861 F2d 232 No 87-4011

861 F.2d 232

57 USLW 2358

UNITED STATES of America, Plaintiff-Appellee,
JACKSON, COUNTY, OREGON, Defendant-Appellant,
Kenneth M. Jaffee, Claimant-Appellant.

No. 87-4011.

United States Court of Appeals,
Ninth Circuit.

Argued and Submitted July 12, 1988.
Decided Nov. 9, 1988.

Michael L. Williams, Williams and Troutwine, Portland, Or., for defendant-appellant.

Jeffrey J. Kent, Asst. U.S. Atty., Eugene, Or., for plaintiff-appellee.

Appeal from the United States District Court for the District of Oregon.

Before GOODWIN, Chief Judge, ALARCON and FERGUSON, Circuit Judges.

GOODWIN, Chief Judge:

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The owner of a dwelling house and surrounding land appeals a summary judgment forfeiting his land and improvements because they were used in the production of marijuana. The government brought civil forfeiture proceedings after Jaffee was convicted in state court of "manufacturing" marijuana.


Jaffee challenges the forfeiture on both proportionality and due process grounds. There are a number of disputed questions of fact. The question before us, however, is whether they are "material." There is no dispute that Jaffee was engaged in the type of horticulture that is forbidden by law.


Viewing the facts in the light most favorable to Jaffee, the record discloses that on August 6, 1985, Jaffee was the sole owner of real property located in Jackson County, Oregon, identified as 300 Cove Road, Ashland, Oregon. Jaffee says the value of the house and land at the time of seizure was $94,810. On August 6, state law enforcement officers executed a search warrant for this property. They found 143 marijuana plants. Most of the plants were young; many were not more than an inch high. They were worth less than $1,000. The government brief states that the plants were of the sinsemilla variety. If so, they could be worth between $500,000 and $1,000,000 when mature. Jaffee denies that the plants had any substantial value. The plants were growing only on the deck over the garage and in a small (2 1/2' by 5') garden adjacent to the house; the total area of ground space used for growing marijuana was less than 200 square feet.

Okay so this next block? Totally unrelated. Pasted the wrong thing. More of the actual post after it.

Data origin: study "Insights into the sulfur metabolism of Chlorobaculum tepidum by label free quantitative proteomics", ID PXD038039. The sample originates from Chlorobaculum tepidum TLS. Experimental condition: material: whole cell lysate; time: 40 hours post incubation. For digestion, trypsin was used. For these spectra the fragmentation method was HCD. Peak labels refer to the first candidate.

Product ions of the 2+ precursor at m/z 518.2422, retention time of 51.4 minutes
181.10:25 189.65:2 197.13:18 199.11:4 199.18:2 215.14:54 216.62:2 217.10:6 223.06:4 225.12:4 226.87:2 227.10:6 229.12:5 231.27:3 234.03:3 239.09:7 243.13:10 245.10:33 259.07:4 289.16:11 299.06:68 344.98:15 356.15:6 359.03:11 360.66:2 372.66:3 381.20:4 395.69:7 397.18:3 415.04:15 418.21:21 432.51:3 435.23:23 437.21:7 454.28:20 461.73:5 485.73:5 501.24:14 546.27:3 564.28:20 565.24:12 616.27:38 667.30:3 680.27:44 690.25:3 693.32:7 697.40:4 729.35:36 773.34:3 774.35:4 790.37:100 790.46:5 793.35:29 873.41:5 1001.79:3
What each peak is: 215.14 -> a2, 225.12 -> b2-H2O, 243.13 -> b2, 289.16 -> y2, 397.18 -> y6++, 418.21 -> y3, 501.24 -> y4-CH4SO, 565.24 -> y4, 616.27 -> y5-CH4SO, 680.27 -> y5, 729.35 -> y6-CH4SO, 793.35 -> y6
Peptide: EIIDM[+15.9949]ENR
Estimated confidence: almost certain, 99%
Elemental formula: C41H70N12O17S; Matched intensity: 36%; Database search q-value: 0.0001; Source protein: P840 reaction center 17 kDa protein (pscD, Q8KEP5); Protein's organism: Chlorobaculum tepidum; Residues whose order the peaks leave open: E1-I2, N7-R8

Jaffee argues that the eighth amendment's proportionality of punishment requirement is applicable to forfeitures under 21 U.S.C.A. Sec. 881(a)(7) (West 1981 & Supp.1988).1 See United States v. Busher, 817 F.2d 1409, 1413-16 (9th Cir.1987). Busher held that the proportionality requirement announced in Solem v. Helm, 463 U.S. 277, 103 S.Ct. 3001, 77 L.Ed.2d 637 (1983), was applicable to forfeiture cases. However, as the government points out, the Busher forfeiture was brought under RICO, 21 U.S.C.A. Sec. 853 (West Supp.1988), a criminal forfeiture provision. This appeal challenges a civil forfeiture.


We have found no case holding the eighth amendment applicable to civil forfeiture actions. The text of the eighth amendment "suggests an intention to limit the power of those entrusted with the criminal-law function of government." Ingraham v. Wright, 430 U.S. 651, 664, 97 S.Ct. 1401, 1408, 51 L.Ed.2d 711 (1977).


Jaffee argues nonetheless that the practical punitive effects of civil forfeiture are indistinguishable from criminal fines. He relies in part on One 1958 Plymouth Sedan v. Pennsylvania, 380 U.S. 693, 85 S.Ct. 1246, 14 L.Ed.2d 170 (1965). In that case, the Pennsylvania courts had held that the exclusionary rule was not applicable in a civil forfeiture case. The Supreme Court disagreed, stating that "a forfeiture proceeding is quasi-criminal in character. Its object, like a criminal proceeding, is to penalize for the commission of an offense against the law." Id. at 700, 85 S.Ct. at 1250.


Relying on this language in Plymouth Sedan, the Second Circuit noted in its analysis of the eighth amendment implications of RICO forfeiture (one of the first criminal forfeiture statutes) that "[a]t least for this purpose, there is no substantial difference between an in rem proceeding and a forfeiture proceeding brought directly against the owner." United States v. Huber, 603 F.2d 387, 397 (2d Cir.1979), cert. denied, 445 U.S. 927, 100 S.Ct. 1312, 63 L.Ed.2d 759 (1980) (RICO criminal forfeiture statute which keys forfeiture to the magnitude of a defendant's criminal enterprise, does not violate eighth amendment's proportionality requirement).